Lovers and Fools and Seething Brains

Latisha LaRue (
Mon, 24 Mar 1997 09:19:31 -0600

The wcenter list is full of lovers. Lovers and writers. We love
words, let's admit it. So when any of us begin grousing about C's
presentations and certain words, I think we have to look beyond just the
words. I wonder if much of my reaction over the years to language I find
unwelcoming has more to do with whether or not the words seem to transform
the real into something artificial. Toss me a word like "yonic" or
"Gyrinophilus" and you've got me hooked. I'll head for the OED or Jung
everytime. Like everyone on this list, I am curious and nearly lustful
for more words. If Carl Glover gets going on the roots of some
music-related term, I'll sing. But when I have a sense that words are
being used to impress rather than to mean, to exclude rather than to
fascinate or attract, I leave. If not physically, I leave mentally. On
principle, I want to part of that. It reminds me of kids in high school
who misuse the thesaurus woefully.
It is linked to the acts of teaching and learning, I suppose, at
least for me. If teaching exists for the teacher to display her
knowledge, it goes nowhere. But if it is a repsonse to the learner's
need, her passion to know, then the neurons and protons will spark. I
suppose, however, that this is not the way it is for everyone and thus we
have our varying responses to this question.
On the matter of presentations being the reading of a journal
article, I'm not so sure. I used to think that reading papers was a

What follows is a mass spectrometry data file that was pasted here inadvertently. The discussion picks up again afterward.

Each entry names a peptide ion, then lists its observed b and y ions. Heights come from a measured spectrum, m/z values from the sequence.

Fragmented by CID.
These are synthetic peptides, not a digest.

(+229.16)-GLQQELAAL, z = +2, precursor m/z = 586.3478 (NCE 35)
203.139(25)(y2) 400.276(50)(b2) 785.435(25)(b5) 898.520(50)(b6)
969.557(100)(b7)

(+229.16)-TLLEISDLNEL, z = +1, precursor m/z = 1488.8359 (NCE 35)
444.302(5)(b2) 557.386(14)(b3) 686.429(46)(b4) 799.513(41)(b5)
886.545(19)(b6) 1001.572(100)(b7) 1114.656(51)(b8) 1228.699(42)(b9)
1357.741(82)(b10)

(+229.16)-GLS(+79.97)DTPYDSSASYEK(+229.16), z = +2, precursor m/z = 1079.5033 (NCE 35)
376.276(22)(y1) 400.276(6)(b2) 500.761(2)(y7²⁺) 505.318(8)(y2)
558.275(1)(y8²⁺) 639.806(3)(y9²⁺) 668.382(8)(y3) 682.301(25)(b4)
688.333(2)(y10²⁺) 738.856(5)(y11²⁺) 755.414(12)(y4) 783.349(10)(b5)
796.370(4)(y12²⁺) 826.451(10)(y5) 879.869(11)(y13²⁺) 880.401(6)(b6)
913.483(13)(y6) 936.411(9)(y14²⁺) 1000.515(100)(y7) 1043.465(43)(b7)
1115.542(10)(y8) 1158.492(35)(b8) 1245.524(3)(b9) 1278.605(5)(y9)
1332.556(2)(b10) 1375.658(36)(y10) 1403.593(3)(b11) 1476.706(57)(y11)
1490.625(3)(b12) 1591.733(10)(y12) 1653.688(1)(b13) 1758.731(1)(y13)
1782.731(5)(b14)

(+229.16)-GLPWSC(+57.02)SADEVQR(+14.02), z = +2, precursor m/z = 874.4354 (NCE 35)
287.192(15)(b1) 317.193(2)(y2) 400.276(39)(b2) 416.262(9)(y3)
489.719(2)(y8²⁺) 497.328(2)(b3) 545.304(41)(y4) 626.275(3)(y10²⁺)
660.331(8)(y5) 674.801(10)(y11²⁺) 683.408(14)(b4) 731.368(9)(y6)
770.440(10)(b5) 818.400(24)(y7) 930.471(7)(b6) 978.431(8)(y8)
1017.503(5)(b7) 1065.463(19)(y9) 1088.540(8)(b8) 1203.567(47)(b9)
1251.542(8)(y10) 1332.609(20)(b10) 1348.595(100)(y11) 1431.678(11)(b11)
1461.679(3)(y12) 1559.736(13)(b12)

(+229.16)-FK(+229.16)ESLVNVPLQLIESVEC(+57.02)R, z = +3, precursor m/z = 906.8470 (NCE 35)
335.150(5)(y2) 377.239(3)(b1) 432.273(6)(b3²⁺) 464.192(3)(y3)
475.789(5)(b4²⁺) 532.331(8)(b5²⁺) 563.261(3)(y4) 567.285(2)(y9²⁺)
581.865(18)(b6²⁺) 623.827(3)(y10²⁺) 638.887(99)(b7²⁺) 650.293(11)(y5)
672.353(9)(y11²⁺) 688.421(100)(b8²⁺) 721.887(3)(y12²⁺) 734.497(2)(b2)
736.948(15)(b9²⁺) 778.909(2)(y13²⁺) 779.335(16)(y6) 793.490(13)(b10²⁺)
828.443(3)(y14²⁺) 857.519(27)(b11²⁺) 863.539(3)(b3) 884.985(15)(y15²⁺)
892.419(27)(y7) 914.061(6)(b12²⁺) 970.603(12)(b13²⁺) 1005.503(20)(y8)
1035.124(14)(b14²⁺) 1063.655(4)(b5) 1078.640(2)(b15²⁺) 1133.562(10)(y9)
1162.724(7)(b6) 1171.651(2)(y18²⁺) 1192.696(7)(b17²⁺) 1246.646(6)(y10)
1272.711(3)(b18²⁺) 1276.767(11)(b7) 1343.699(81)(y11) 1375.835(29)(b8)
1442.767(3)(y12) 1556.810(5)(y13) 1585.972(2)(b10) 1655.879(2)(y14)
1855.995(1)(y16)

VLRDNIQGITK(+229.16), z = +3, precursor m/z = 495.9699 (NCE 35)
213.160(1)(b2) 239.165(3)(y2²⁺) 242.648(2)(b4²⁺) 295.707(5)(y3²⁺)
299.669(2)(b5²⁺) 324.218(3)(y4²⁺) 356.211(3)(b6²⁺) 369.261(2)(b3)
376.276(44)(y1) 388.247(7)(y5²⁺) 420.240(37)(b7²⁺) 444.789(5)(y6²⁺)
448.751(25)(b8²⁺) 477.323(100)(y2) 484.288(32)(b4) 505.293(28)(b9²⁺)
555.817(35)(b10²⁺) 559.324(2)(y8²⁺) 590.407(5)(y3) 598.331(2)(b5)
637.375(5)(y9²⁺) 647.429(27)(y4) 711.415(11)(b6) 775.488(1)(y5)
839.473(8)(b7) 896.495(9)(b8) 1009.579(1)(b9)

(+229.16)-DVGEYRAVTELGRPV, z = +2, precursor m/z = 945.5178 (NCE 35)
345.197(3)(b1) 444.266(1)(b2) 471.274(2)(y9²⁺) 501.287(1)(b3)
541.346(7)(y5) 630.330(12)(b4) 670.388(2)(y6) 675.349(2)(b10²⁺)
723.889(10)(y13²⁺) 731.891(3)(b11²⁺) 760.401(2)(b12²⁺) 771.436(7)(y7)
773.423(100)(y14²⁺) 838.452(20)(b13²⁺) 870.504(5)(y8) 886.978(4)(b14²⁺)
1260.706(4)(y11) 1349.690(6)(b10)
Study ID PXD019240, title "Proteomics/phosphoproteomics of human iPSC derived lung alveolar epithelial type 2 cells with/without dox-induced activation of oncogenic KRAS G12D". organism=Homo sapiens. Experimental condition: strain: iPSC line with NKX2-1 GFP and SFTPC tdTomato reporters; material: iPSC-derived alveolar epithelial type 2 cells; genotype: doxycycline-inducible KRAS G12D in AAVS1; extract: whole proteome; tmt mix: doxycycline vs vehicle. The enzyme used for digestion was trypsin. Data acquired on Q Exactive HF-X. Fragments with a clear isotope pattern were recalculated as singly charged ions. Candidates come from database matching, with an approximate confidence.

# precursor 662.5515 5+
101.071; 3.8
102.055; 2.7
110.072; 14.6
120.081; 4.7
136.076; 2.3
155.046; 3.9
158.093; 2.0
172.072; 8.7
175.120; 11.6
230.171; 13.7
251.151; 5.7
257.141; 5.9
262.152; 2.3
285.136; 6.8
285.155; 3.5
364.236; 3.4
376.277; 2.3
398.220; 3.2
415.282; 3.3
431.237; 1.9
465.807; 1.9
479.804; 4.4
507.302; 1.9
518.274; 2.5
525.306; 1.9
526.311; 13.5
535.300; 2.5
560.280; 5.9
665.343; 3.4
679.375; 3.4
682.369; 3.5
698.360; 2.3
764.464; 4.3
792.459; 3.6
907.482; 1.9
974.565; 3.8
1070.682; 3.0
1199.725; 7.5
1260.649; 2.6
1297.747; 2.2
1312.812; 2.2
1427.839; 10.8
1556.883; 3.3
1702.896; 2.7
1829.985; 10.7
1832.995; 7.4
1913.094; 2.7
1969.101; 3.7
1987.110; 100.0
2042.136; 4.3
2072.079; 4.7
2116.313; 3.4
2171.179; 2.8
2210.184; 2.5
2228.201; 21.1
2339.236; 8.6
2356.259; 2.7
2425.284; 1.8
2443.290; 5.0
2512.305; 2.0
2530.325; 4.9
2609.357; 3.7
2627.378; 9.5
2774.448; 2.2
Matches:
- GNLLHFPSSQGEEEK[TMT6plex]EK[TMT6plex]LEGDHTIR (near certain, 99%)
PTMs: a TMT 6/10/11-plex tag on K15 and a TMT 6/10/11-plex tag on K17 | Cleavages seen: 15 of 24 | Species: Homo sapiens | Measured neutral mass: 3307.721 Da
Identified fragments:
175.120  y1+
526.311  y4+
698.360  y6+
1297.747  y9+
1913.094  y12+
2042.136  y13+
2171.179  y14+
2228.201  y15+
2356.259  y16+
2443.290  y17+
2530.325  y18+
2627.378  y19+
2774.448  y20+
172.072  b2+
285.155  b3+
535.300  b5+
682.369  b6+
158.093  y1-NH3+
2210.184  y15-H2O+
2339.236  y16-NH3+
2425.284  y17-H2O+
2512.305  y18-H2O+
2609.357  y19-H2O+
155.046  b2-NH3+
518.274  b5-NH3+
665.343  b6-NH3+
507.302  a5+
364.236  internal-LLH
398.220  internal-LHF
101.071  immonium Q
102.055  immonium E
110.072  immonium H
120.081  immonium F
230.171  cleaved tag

waste of time. I could just read it after all. But when a reader reads
*well*, the aloud verbalizing in the author's voice is different than my
reading it from a journal. I find that the problem, however, is that many
readers do not read well at our conferences. Break-neck speed, mumbled
words, no sense of authority, a lack of passion perhaps. I suspect, too,
that by writing a paper for a C's presentation, a presenter might be able
to achieve greater development, greater depth. I'm not sure. I know that
when I heard the papers of Paula Gillespie, Kathleen Yancey, and Laura (oh
heck, I've forgotten her last name) read in Milwaukee last year, I was
riveted. I would not have missed this reading for anything. Similarly,
hearing E.O. Wilson, Joy Harjo, and Pam Houston read -- I'd never have
opted for a more hands-on or interactive presentation. But when I think
of the countless readings I've heard, I suspect, mainly from people's
dissertations, which make me feel like litmus paper for a dissertation
committee, those readings whre it seems that the reader, him/herself is
no longer interested in the topic, those readings filled with
words-to-impress rather than words-to-mean -- those are my Lilliputian
days when I wish I had the power to shrink and trickle out under the
Katie Fischer



The Margin: